I don’t envy this task, Frances, especially at the end of long days in the archive, after which one always feels drained and inadequate. Rest assured, however, that your accounts are not only informative, but lively and charming! Thanks for making this a more communal event!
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    • 04 Jan 2020 9:27 PM | John Whittier-Ferguson
      Yes, what Matt says! it's such a privilege to be able to get glimpses of this rich archive through your eyes, and it's your careful acknowledgement of the complexity of these letters, even as you're giving us extraordinary details and setting up explanatory narratives, that makes your accounts compelling, too.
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      • 05 Jan 2020 11:59 AM | Frances Dickey (Administrator)
        Thank you, Matt & John. It's thrilling to write for a live audience (not something I normally do) and I just want to be accurate. It's hard to put Eliot's very eloquent and well-chosen words into different words that are, obviously, less accurate. As I said, I'm trying not to put more interpretation in here than necessary, but for example in the letters described above, it seems clear to me that Eliot's emotional ups and downs are not just the usual jitters of love. Rather, she said something in her letter about their relationship being "abnormal" that threw him into depression. He's having to come to terms with the fact that she's not Beatrice; she's not just the ideal of a woman, but rather a human being with normal desires for intimacy. He gradually talks himself up again, but I think there's an undercurrent of disappointment. In his desire to preserve her letters at the Bodleian, there might be an element of wanting to preserve his original love for her unchanged, just as it was before she became flesh and blood and started writing back to him. But that's just my "read."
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  • 05 Jan 2020 8:29 AM | CR Mittal
    Very engaging. One can only bemoan the loss of Hale’s letters.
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  • 05 Jan 2020 11:26 AM | Sara Fitzgerald
    Thanks for all the great details, Frances. I will have to delve into that folder. One correction: Hale’s father died in 1918, when she was 27. He was pastor of the Unitarian Church in Chestnut Hill. His death led her to take a job as a dorm matron at Simmons College, where she was already leading the Drama Club. Many early biographers of Eliot had portrayed Hale as an orphan, but she wasn’t. I posit that she was sent to live with relatives after her mother’s breakdown following the death of her toddler brother.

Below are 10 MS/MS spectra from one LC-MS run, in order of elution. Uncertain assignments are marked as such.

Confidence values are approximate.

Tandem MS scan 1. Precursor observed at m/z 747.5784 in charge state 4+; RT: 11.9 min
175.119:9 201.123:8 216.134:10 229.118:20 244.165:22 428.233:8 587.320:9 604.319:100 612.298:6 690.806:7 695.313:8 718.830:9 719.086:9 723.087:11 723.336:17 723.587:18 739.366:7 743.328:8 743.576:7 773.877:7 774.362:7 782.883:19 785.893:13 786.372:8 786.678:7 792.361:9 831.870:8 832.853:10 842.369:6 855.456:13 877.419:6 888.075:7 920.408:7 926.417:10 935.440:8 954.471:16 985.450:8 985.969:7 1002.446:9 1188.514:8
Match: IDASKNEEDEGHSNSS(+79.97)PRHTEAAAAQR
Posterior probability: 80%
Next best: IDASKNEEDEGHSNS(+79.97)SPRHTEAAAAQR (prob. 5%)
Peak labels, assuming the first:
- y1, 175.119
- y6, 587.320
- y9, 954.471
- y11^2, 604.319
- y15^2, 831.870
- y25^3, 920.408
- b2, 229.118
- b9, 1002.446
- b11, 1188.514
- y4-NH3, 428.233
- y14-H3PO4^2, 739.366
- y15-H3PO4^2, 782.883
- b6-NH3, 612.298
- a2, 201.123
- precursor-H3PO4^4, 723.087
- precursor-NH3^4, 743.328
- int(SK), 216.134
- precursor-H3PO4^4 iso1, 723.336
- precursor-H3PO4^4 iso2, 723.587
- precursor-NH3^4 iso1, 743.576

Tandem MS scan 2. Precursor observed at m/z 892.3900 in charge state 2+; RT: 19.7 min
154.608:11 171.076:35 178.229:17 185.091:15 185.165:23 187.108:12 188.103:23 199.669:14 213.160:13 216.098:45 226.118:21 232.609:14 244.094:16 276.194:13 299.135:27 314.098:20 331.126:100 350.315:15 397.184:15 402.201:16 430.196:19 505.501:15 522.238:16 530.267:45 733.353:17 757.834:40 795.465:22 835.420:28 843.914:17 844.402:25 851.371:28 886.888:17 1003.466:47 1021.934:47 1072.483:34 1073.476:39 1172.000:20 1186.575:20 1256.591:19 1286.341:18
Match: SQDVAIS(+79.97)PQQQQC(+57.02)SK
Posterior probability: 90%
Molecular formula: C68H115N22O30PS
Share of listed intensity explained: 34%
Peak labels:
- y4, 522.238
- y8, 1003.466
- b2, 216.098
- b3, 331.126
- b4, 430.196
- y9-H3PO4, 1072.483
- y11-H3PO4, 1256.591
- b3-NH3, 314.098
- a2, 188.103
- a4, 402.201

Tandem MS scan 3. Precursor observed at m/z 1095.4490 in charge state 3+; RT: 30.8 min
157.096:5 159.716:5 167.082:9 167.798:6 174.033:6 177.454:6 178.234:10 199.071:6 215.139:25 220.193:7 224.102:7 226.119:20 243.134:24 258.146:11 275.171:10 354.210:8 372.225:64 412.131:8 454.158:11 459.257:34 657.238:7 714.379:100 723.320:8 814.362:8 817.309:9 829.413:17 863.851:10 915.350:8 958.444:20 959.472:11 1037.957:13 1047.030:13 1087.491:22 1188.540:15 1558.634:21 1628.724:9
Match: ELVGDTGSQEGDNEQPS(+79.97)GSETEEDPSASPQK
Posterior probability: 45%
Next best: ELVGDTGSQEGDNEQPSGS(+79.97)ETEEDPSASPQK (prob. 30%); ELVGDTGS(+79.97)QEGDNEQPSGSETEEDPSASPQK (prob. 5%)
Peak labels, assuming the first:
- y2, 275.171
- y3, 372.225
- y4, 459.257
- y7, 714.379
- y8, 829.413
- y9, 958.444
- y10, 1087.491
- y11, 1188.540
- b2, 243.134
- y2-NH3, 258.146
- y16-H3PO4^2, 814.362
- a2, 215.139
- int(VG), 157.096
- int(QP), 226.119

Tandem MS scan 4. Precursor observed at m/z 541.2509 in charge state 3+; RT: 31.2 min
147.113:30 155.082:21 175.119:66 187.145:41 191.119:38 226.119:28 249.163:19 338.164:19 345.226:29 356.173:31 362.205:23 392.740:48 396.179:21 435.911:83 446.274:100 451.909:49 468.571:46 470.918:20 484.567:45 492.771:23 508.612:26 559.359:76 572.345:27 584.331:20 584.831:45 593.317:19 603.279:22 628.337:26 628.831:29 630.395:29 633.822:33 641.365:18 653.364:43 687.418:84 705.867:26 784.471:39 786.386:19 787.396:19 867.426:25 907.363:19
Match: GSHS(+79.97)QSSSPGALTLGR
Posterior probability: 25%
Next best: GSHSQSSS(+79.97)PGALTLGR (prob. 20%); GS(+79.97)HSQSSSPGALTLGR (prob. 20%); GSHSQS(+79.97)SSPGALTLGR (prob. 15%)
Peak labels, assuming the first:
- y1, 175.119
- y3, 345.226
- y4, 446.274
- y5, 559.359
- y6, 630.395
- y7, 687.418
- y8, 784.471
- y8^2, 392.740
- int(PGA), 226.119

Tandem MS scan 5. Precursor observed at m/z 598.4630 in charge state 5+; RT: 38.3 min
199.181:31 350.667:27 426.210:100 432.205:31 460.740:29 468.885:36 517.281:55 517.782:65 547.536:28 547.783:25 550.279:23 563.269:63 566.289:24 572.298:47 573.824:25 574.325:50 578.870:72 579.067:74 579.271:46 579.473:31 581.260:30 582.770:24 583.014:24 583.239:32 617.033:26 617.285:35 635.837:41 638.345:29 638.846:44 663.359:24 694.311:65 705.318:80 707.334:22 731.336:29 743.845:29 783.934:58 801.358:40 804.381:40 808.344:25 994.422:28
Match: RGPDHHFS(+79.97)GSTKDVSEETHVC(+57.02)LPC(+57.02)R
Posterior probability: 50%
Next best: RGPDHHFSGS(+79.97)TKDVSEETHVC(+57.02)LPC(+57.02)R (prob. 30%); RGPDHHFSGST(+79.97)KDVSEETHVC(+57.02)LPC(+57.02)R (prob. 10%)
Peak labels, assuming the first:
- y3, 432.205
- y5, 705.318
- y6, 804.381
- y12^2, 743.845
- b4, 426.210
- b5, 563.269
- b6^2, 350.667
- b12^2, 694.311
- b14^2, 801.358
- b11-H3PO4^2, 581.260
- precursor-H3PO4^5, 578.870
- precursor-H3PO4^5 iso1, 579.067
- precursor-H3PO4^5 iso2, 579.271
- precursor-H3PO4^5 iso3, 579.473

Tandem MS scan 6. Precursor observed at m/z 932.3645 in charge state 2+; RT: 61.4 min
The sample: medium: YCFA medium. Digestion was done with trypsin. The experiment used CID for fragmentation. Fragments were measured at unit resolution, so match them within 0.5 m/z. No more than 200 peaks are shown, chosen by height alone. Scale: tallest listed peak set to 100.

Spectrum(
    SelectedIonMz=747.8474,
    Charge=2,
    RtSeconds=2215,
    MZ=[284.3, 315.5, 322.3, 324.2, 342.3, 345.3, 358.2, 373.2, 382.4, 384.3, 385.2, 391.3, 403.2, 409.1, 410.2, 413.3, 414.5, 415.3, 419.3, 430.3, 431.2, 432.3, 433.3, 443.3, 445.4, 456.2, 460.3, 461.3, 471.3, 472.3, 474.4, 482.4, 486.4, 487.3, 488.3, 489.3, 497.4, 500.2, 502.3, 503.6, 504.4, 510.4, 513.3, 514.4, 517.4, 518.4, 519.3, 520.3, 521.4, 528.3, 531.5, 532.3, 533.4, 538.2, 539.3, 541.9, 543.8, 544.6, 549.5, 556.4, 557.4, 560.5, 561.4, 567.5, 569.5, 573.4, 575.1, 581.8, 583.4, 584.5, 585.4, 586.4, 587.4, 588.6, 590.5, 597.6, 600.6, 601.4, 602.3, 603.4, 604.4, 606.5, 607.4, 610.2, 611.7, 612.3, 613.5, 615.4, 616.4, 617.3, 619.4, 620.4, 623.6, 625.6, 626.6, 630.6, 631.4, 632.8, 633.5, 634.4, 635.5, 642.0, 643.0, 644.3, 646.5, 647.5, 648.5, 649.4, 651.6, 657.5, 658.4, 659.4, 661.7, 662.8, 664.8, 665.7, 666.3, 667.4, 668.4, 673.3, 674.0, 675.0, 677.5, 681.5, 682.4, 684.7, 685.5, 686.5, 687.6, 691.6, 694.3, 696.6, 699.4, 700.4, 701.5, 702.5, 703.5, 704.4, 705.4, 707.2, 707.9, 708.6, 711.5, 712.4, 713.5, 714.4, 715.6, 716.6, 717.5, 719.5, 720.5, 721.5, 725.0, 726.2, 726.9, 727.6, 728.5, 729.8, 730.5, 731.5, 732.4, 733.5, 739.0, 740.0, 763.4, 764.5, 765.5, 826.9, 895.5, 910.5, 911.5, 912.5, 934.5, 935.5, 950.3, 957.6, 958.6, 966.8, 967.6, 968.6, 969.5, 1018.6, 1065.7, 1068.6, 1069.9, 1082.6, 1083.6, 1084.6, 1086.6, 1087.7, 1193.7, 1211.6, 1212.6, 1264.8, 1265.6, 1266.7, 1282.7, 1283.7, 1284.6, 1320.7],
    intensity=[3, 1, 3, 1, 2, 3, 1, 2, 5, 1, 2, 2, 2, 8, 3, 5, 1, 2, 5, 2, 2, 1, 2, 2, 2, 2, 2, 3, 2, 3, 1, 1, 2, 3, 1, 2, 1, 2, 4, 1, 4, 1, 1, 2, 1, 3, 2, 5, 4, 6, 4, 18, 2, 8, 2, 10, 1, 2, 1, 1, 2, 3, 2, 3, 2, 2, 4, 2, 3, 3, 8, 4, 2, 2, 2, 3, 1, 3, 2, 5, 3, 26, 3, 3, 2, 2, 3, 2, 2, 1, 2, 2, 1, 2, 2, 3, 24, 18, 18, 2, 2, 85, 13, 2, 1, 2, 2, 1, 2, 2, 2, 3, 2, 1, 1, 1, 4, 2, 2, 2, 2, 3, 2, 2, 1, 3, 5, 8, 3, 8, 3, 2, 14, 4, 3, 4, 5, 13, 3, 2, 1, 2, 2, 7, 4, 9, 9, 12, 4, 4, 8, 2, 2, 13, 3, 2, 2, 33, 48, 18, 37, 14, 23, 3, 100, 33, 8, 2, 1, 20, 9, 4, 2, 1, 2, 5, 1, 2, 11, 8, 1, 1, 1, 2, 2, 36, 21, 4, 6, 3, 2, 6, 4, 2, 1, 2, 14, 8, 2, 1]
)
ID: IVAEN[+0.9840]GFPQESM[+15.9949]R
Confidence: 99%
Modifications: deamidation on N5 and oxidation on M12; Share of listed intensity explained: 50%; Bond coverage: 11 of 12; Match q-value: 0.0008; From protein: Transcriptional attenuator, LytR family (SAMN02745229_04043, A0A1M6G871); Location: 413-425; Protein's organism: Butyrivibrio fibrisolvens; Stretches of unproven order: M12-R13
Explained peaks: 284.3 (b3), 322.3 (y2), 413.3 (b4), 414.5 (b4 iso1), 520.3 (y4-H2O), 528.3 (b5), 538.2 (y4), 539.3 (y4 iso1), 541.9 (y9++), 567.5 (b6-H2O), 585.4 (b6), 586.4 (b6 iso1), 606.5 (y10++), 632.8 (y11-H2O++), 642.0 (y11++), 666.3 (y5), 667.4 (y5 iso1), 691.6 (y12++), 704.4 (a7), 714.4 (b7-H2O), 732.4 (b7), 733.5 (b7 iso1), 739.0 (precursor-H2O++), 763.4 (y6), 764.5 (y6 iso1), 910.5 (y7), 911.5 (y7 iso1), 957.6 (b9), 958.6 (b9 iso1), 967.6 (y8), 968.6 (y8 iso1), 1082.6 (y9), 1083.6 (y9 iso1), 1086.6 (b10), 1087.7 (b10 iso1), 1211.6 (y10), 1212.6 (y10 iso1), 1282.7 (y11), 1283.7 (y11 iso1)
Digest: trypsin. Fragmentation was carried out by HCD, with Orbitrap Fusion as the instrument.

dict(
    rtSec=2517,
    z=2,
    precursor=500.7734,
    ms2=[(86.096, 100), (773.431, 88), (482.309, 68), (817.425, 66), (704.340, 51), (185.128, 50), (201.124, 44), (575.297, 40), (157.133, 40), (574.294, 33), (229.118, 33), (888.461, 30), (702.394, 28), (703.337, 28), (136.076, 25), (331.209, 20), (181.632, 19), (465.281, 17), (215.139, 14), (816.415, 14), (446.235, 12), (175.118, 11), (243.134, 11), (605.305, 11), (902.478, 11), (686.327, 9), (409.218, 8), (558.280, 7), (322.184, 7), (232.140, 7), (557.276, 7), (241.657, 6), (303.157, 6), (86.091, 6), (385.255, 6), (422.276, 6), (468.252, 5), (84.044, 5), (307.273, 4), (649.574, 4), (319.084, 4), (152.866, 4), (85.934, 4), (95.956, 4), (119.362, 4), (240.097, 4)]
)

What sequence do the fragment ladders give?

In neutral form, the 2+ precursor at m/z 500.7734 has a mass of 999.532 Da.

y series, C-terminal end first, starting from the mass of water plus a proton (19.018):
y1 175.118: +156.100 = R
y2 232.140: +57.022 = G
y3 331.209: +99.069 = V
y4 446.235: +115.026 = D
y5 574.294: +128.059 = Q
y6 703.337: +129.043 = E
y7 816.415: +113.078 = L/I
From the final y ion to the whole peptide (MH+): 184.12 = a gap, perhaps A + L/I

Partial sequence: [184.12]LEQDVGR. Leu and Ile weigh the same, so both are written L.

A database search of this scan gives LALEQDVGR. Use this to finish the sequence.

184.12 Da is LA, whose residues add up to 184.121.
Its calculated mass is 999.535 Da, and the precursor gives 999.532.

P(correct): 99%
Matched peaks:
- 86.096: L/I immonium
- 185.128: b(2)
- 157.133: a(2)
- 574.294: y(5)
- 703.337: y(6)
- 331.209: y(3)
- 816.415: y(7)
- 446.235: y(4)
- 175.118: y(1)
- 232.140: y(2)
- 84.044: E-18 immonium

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    • 05 Jan 2020 11:38 AM | Frances Dickey (Administrator)
      Thanks, Sara! That's helpful. I knew as I was putting my note down that I ought to double check the facts.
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      • 05 Jan 2020 1:55 PM | Sara Fitzgerald
        It's hard, Frances, to keep track of facts and 50 years of conjecture! I also just dipped in to the Boston Globe online archive, and the Boston Opera mounted two performances of Tristan and Isolde in its 1913-14 season, the first on November 29, 1913--so that could have been the date he referenced. If Emily "took" him, it's possible that she got tickets through her uncle, who was music critic for one of the Boston papers and wrote program notes for the Boston Symphony. (I imagined a different opera date for them.)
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        • 05 Jan 2020 6:48 PM | Frances Dickey (Administrator)
          Eliot mentions that they attended Tristan together with a group including her parents (meaning her aunt & uncle?), Margaret Farrand, and someone named Durant who married Barbara Layton. That he heard the opera with Emily explains the discrepancy between the early poem "Opera," perhaps based on a performance he saw in college or in Paris that seems to leave him cold, and the emotion-laden references to Tristan in The Waste Land.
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  • 07 Jan 2020 8:38 AM | Will Meunier
    I'm presuming he says 'seesaw' for teeter-totter? Or does he have another term? Seesaw would be the standard British English name.